mean(diabetes$glyhb, na.rm=TRUE)
```
There is also an `is.na` function, allowing us to find which values are NA, and `na.omit` which removes NAs.
```{r}
not_missing <- !is.na(diabetes$glyhb)
mean( diabetes$glyhb[not_missing] )
mean( na.omit(diabetes$glyhb) )
```
`na.omit` can also be used on a whole data frame, and removes rows with NA in any column.
## Factors
When R loads a CSV file, it tries to give appropriate types to the columns.
Let's examine what types R has given our data.
```{r}
str(diabetes)
```
We might have expected the text columns to be the "character" data type, but they are instead "factor"s.
```{r}
head( diabetes$frame )
```
R uses the factor data type to store a vector of *categorical* data. The different possible categories are called "levels".
Factors can be created from character vectors with `factor`. We sometimes care what order the levels are in, since this can affect how data is plotted or tabulated by various functions. If there is some sort of baseline level, such as "wildtype strain" or "no treatment", it is usually given first. `factor` has an argument `levels=` to specify the desired order of levels.
Factors can be converted back to a character vector with `as.character`.
When R loaded our data, it chose levels in alphabetical order. Let's adjust that for the column `diabetes$frame`.
```{r}
diabetes$frame <- factor(diabetes$frame, levels=c("small","medium","large"))
head( diabetes$frame )
```
## Plotting factors
Some functions in R do different things if you give them different types of argument. `summary` and `plot` are examples of such functions.
If we `plot` factors, R shows the proportions of each level in the factor. We can also see that R uses the order of levels we gave it in the plot.
```{r}
plot( diabetes$frame )
```
When we give R two factors to plot it produces a "mosaic plot" that helps us see if there is any relationship between the two factors.
```{r}
plot( diabetes$gender, diabetes$frame )
```
`diabetes$diabetic` is logical, but we can tell R to turn it into a factor to produce this type of plot for this column as well.
```{r}
plot( factor(diabetes$diabetic) )
plot( diabetes$frame, factor(diabetes$diabetic) )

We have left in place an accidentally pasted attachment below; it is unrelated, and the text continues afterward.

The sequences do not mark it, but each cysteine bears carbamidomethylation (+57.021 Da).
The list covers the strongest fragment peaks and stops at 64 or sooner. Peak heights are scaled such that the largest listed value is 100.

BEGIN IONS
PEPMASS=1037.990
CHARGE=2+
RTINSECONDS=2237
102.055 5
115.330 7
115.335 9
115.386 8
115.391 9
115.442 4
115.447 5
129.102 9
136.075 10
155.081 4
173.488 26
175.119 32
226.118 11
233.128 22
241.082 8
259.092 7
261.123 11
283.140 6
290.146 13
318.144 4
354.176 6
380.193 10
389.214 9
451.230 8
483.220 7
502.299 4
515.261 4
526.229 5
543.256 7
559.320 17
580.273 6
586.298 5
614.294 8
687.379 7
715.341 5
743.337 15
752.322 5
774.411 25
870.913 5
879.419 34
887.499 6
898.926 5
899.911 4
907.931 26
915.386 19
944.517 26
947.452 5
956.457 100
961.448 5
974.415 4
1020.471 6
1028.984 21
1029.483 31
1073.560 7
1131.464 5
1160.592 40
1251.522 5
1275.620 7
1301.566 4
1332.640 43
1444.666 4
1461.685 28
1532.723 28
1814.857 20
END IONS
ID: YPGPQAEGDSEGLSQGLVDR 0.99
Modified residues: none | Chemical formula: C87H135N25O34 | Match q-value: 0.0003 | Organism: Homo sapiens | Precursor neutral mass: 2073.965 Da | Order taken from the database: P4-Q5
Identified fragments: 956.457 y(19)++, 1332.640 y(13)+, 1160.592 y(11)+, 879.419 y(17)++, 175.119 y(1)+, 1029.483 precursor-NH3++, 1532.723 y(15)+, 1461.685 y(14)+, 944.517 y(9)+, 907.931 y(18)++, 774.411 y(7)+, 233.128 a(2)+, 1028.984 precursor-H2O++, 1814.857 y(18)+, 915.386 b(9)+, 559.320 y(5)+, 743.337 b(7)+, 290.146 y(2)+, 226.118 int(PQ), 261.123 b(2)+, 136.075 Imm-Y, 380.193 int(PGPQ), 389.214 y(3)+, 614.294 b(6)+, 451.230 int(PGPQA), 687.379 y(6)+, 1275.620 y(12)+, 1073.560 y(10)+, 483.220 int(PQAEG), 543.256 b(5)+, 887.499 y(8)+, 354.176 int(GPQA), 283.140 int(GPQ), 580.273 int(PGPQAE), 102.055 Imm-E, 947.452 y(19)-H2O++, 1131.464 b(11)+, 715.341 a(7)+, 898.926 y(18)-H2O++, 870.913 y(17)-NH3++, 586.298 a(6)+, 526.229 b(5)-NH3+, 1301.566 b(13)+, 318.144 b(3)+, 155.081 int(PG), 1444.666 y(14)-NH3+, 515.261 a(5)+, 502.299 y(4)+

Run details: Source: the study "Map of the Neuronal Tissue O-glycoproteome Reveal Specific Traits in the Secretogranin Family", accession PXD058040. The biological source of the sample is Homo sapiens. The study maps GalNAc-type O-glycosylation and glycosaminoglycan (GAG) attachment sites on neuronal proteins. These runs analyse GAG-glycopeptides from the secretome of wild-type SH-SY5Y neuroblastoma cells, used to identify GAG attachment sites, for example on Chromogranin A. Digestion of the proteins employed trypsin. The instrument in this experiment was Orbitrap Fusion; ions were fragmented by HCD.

```
## Summarizing factors
The `table` function gives us the actual numbers behind the graphical summaries we just plotted (a "contingency table").
```{r}
table(diabetes$frame)
table(diabetes$diabetic, diabetes$frame)
```
Fisher's Exact Test (`fisher.test`) or a chi-squared test (`chisq.test`) can be used to show that two factors are not independent.
```{r}
fisher.test( table(diabetes$diabetic, diabetes$frame) )
```
> ### Challenge - gender and diabetes {.challenge}
>
> Do you think there is any association between gender and whether a person is diabetic shown by this data set?
>
> Why, or why not?
>
## Summarizing data frames
We were able to summarize the dimensions (rows or columns) of a matrix with `apply`. In a data frame instead of summarizing along different dimensions, we can summarize with respect to different factor columns.
We already saw how to count different levels in a factor with `table`.
We can use summary functions such as `mean` with a function called `tapply`, which works similarly to `apply`. The three arguments we need are very similar to the three arguments we used with `apply`:
1. The data to summarize.
2. What we want *not* to be collapsed away in the output.
3. The function to use to summarize the data.
However rather than specifying a *dimension* for argument 2 we specify a *factor*.
```{r}
tapply(diabetes$glyhb, diabetes$frame, mean)
```
We obtain NAs because our data contains NAs. We need to tell `mean` to ignore these. Additional arguments to `tapply` are passed to the function given, here `mean`, so we can tell `mean` to ignore NA with
```{r}
tapply(diabetes$glyhb, diabetes$frame, mean, na.rm=TRUE)
```
The result is a vector, with names from the classifying factor. These means of a continuous measurement seem to be bearing out our earlier observation using a discrete form of the measurement, that this data show some link between body frame and diabetes prevalence.
We can summarize over several factors, in which case they must be given as a list. Two factors produces a matrix. More factors would produce a higher dimensional *array*.
```{r}
tapply(diabetes$glyhb, list(diabetes$frame, diabetes$gender), mean, na.rm=TRUE)
```
This is similar to a "pivot table", which you may have used in a spreadsheet.
> ### Challenge {.challenge}
>
> Find the age of the youngest and oldest subject, for each gender and in each location in the study.
>
> Extension: How could we clean up the data frame so we never needed to use `na.rm=TRUE` when summarizing glyhb values?
>
## Melting a matrix into a data frame
You may be starting to see that the idea of a matrix and the idea of a data frame with some factor columns are interchangeable. Depending on what we are doing, we may shift between these two representations of the same data.